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Author James Reston, Jr. delves into his 9/11 novel, The 19th Hijacker in Taubman Center event

Reston speaks on his inspiration for novel, what drew him to the characters, other works

Author James Reston, Jr. spoke at the Taubman Center for American Politics and Policy Wednesday about his most recent novel, “The 19th Hijacker,” which follows the story of one of the 19 men who perpetrated the Sept. 11 terrorist attack.

Lee Hamilton, one of the co-chairs of the 9/11 Commission, originally drew Reston to the story of a particular man, who served as Reston’s inspiration for the book’s central character. The book centers around a handsome, well-off Lebanese student training to be a pilot, who ultimately ended his life in the mud of Shanksville, Pennsylvania. The hijacker was very conflicted about the mission, and “almost pulled out of the operation” a month before 9/11 because “of a romantic relationship with a woman in Germany,” Reston said.

This facet of the perpetrator’s character primarily drew Reston to his story, and he immediately began to research the subject more thoroughly. Due to legal proceedings still occurring at Guantanamo Bay, all documents related to the hijackers were classified. But unwilling to abandon the story, Reston decided to write it as a novel, naming the pilot Sami Haddad and following his story through the eyes of his girlfriend Karima. 

Though Karima’s character is fictionalized, the hijacker’s actual girlfriend played a central role in the months leading up to the attack. The night before 9/11, the pilot wrote his girlfriend a letter sharing his uncertainty. “There is such a letter in the novel, and it’s basically the authentic letter itself,” Reston said.

In Reston’s novel, Haddad also tape records his thoughts during the months before the attack “as a mechanism to try to decide whether he should go forward with the operation or if he should bail out and flee with” Karima.

The recordings, which Karima listens to throughout the book, detail all aspects of Haddad’s calculated and involved indoctrination. This, Reston said, was intentional: “The power of the book is its authenticity, that the reader … had the sense that this is really how it could have happened.”

What’s striking about “The 19th Hijacker” is that it offers insight into the humans behind 9/11, a perspective that is rarely tackled in books on the subject, Reston said. He acknowledged that most readers will ask the question, “Is this a sympathetic portrait?” The answer to that, he said, “is absolutely, definitively not.” But “is it a humanization of the character? Absolutely yes, it is. Because if you start, as a dramatist, by the notion that your character is evil from the beginning, then there’s nowhere to go with that story.”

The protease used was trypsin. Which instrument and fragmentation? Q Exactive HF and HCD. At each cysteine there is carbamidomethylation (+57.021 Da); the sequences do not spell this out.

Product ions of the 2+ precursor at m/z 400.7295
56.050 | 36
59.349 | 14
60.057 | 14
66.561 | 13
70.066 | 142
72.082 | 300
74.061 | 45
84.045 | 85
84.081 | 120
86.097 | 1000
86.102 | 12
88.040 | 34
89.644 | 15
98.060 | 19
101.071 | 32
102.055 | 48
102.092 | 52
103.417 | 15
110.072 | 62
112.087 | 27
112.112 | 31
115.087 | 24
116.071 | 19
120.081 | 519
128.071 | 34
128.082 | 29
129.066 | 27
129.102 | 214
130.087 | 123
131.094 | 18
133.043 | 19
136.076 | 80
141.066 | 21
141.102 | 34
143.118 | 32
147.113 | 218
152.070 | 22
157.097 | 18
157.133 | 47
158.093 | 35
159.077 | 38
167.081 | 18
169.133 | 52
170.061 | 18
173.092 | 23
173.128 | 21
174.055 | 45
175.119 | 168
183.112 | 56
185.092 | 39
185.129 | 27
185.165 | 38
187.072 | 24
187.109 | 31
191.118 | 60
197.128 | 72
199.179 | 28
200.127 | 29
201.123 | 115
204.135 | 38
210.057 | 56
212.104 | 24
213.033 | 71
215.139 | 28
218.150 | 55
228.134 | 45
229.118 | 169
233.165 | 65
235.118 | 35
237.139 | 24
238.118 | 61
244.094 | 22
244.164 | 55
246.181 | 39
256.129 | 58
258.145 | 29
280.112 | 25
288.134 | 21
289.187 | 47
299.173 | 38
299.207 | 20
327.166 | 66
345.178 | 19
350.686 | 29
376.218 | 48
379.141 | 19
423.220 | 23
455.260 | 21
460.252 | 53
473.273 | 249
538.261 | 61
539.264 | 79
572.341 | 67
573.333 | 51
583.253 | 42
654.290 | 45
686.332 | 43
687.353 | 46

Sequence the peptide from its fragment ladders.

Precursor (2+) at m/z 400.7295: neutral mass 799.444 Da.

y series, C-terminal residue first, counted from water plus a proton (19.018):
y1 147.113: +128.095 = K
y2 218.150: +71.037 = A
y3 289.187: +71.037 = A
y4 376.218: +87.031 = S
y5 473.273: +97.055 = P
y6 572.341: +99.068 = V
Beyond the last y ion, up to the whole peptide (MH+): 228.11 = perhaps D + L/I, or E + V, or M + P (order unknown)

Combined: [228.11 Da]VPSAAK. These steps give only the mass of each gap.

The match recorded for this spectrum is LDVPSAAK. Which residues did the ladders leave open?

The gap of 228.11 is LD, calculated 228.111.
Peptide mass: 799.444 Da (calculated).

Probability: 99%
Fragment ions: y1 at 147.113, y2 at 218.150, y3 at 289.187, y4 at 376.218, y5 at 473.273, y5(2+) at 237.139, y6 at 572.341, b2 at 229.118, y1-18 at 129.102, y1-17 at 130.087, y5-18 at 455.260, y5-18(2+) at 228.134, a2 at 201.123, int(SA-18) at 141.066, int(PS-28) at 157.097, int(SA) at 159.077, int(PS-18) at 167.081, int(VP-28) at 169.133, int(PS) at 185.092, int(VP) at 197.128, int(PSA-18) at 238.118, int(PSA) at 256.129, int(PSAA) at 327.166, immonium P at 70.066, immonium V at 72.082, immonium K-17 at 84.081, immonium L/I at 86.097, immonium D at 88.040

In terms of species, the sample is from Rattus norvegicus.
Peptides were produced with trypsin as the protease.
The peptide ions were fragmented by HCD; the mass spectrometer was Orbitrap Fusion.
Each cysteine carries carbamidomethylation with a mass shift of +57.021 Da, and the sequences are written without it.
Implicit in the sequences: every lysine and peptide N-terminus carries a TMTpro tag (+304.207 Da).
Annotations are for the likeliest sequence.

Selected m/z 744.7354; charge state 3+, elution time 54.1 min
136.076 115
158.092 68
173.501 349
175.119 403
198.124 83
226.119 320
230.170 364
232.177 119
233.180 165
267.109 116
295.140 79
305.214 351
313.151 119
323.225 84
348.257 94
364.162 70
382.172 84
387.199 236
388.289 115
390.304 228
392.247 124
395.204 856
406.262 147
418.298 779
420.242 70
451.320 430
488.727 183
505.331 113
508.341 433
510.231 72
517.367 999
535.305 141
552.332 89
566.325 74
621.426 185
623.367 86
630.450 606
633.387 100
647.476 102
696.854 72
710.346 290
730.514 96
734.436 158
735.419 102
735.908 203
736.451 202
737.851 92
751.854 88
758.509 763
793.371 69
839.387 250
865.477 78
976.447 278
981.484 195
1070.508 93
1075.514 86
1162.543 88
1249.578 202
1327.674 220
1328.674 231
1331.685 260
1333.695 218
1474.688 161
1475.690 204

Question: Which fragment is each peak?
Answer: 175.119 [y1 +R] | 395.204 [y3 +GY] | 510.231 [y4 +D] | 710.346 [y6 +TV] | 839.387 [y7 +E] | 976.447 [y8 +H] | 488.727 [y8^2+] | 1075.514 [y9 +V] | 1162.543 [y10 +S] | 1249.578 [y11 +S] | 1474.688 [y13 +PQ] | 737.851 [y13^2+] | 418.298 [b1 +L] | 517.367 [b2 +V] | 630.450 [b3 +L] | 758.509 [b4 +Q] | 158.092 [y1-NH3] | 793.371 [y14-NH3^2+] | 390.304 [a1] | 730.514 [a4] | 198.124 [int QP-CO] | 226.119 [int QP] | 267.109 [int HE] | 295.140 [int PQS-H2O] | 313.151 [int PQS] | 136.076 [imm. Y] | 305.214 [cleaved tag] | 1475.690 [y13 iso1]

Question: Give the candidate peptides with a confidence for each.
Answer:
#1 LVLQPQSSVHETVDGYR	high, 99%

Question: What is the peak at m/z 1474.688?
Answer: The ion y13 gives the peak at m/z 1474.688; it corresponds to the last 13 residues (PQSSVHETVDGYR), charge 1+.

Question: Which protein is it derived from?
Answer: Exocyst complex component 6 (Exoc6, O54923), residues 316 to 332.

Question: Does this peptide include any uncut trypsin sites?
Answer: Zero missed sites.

Reston drew parallels between 9/11 and the Jan. 6 insurrection at the Capitol, cautioning against viewing the perpetrators of these events as so radicalized to the point that they are no longer human.

“If that’s the way you approach either 9/11 or January 6th” he said, “you’ll never understand what drives (the perpetrators), what makes them tick and maybe how to protect yourself against them as well.” 

Reston is an accomplished and prolific author who, in addition to “The 19th Hijacker,” has written 17 other books and four plays. At the event, he touched on a variety of his works, which cover topics including Galileo, John Connally, the mass suicide at Jonestown, the Vietnam War and even baseball. 

In the 1970s, Reston played an integral role in former President Richard Nixon’s famous Watergate interviews with David Frost, during which Nixon publicly acknowledged and apologized for the scandal. As a researcher for Frost, Reston found key documents fundamental to the outcome of the interviews. Reston’s reflections on the experience were eventually the basis first for the play “Frost/Nixon,” and subsequently for a movie by the same name. 

When asked if there was a common thread running through all of his works, Reston referenced an essay by Virginia Woolf, in which Woolf lauds “fertile facts,” or facts that apply to character. In “The 19th Hijacker,” these facts surround Sami Haddad, who is deeply and horrifically misled to commit one of the greatest atrocities in history. 

“What I wanted to do was portray a character who was in conflict,” Reston said, “who was not a straight line and who was not really radicalized in such a way that he couldn’t still make a decision in the end.”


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